Shirah Vollmer MD

The Musings of Dr. Vollmer

Munchausen By Proxy-II

Posted by Dr. Vollmer on April 12, 2012

A mom makes her child sick and then acts like a wonderful and caring mother who devotes herself to her ill child. Her friends feel sorry for her because she has a “sick” child. Is this hard to believe? Only if you believe in the myth that all mothers want to see their children healthy and happy. Monique was giving her four-year old Ana a laxative and then taking Ana to multiple gastroenterologists complaining about Ana’s chronic diarrhea. Why would Monique do this? You ask. One reason might be that Monique craves the medical attention. She feels the medical attention given to Ana to be nurturing for herself. She might also appreciate the secondary gain of being seen as this “angelic” mother who cares so deeply for her “sick” child. This theme of parents destroying their children supports Freud’s ideas that rivalries can be vicious and the fight for much needed attention, at times, knows no boundaries. Is there any hope for Ana? You wonder. That depends, is my response. In extreme situations, there is no hope. Monique will  physically and/or emotionally kill off Ana’s potential for a healthy development. In more subtle situations, where Monique, when she is in her own personal struggle causes Ana physical harm, where the issue is more intermittent as opposed to chronic, then Ana has hope to rise above Monique’s desire to poison her. Still, even in that situation, Ana is in a bind of loving and depending on a caretaker who is, at times, trying to harm her. This bind can take years and years to unravel. Ana’s desire to protect Monique is at war with her hatred towards Monique. This internal battle is exquisitely painful and unspeakable. Monique’s friends and family see her as a very loving and wonderful mom, yet Ana knows a different narrative. This discrepancy causes the painful confusion which is seen with so many kinds of child abuse, including Munchausen By Proxy. Some mothers consistently love and care for their children. Some mothers consistently try to harm their children. Most mothers love and hurt their children, to some degree, but fortunately, on a much lighter level. Winnicott’s concept of the “good enough” mother comes to mind. The exception, the outliers, help us understand the more subtle issues of parenting. Seeing Munchausen By Proxy deepens this understanding of what parents can be capable of. The stories amaze.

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4 Responses to “Munchausen By Proxy-II”

  1. Jon said

    This is so incredibly sad that I had troubles reading the name Munchausen by proxy. I mistook it for Munchkins by proxy. I would much rather imagine the silliness of Frank Baum’s make-believe little people than the sadness of what the real world has named after Baron von Munchausen’s telling outlandish stories.

    Baron von Munchausen was an 18th century German nobleman. Let me segue to a 19th century English mathematician, Charles Babbage. He developed plans for (and partially built) the Analytical Engine, the forerunner of the modern computer. On two occasions I have been asked, ‘Pray, Mr. Babbage, if you put into the machine wrong figures, will the right answers come out?’ I am not able rightly to apprehend the kind of confusion of ideas that could provoke such a question.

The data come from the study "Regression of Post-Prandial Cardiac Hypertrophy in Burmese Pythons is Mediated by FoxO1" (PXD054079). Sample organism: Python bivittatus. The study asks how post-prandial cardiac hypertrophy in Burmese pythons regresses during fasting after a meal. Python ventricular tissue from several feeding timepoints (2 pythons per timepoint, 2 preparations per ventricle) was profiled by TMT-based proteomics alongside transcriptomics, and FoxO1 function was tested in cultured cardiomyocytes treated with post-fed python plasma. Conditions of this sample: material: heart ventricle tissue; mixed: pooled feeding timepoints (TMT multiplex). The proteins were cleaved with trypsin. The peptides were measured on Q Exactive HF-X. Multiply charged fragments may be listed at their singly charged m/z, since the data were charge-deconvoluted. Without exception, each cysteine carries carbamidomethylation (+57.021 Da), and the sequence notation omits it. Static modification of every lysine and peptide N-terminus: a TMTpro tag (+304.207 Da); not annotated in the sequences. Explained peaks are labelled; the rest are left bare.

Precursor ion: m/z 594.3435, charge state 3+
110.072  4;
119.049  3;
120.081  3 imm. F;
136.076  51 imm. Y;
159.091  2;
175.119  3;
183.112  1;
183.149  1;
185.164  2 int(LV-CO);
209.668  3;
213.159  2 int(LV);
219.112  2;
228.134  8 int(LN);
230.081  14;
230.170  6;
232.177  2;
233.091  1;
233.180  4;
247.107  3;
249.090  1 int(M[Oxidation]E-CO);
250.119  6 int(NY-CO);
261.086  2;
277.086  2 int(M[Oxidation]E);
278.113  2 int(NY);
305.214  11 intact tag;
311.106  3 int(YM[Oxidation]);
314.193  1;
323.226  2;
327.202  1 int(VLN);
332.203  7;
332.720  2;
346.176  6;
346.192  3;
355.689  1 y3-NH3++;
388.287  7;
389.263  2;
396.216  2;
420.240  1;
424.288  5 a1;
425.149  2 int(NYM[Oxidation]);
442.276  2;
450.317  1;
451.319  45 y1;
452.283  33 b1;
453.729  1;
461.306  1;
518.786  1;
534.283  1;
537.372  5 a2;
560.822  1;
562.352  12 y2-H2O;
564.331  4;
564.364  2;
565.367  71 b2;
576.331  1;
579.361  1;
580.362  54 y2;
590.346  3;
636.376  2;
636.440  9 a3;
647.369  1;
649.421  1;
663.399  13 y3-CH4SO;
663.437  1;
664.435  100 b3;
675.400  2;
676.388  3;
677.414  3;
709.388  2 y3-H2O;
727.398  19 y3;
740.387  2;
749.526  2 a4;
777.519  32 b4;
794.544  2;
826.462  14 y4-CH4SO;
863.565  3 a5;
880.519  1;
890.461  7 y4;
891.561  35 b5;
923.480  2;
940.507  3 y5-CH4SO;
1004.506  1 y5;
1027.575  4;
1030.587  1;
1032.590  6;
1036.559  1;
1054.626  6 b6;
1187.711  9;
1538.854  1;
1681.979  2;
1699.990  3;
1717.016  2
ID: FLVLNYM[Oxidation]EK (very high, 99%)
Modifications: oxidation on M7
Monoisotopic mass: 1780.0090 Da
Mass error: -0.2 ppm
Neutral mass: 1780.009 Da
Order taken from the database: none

None of us are perfect parents, but to have those confusions of ideas that would have a parent act in such a manner as Munchausen by proxy, I cannot rightly apprehend.

    • Thanks, Jon for your comments and thanks for elaborating on the history of Munchausen and Babbage. Outlandish stories are outlandish because we want to think that the world works according to some basic principles of love and care for one’s family, but at the same time, we know that is an ideal, which then has a range of deviations. Thanks Again.

  2. Shelly said

    Can you elaborate on why you say that Monique hates Ana? Ana is just a tool for Monique to get the attention that she craves. I imagine that you will say that Monique hates herself and by extension she hates what she does to Ana (her alter-ego), but why should she hate Ana when Ana is an innocent victim? What is Winnicott”s concept of “The Good Enough” mother?

    • Shirah said

      Yes, you are right. Ana becomes the object of Monique’s projection of her self-hatred. As you knew I would say that, I say that.
      Winnicott’s very useful concept of “the good enough” mother is that as human beings, mothers are flawed and often mis-attuned to their children, but the hope is that there is more attunement, than mis-attunement, thereby allowing the child to gather enough nurturing to grow and develop. Monique’s case is one in which there is not a “good enough” mother in that all of her actions are harmful to Ana. Winicott’s concept is so useful because parents often know that they make mistakes, so it helps to take a longer view in which one acknowledges mistakes, but hopes that there is a net positive. This permission for a broader view of child rearing helps parents have more humility. Thanks, as always, for your comments.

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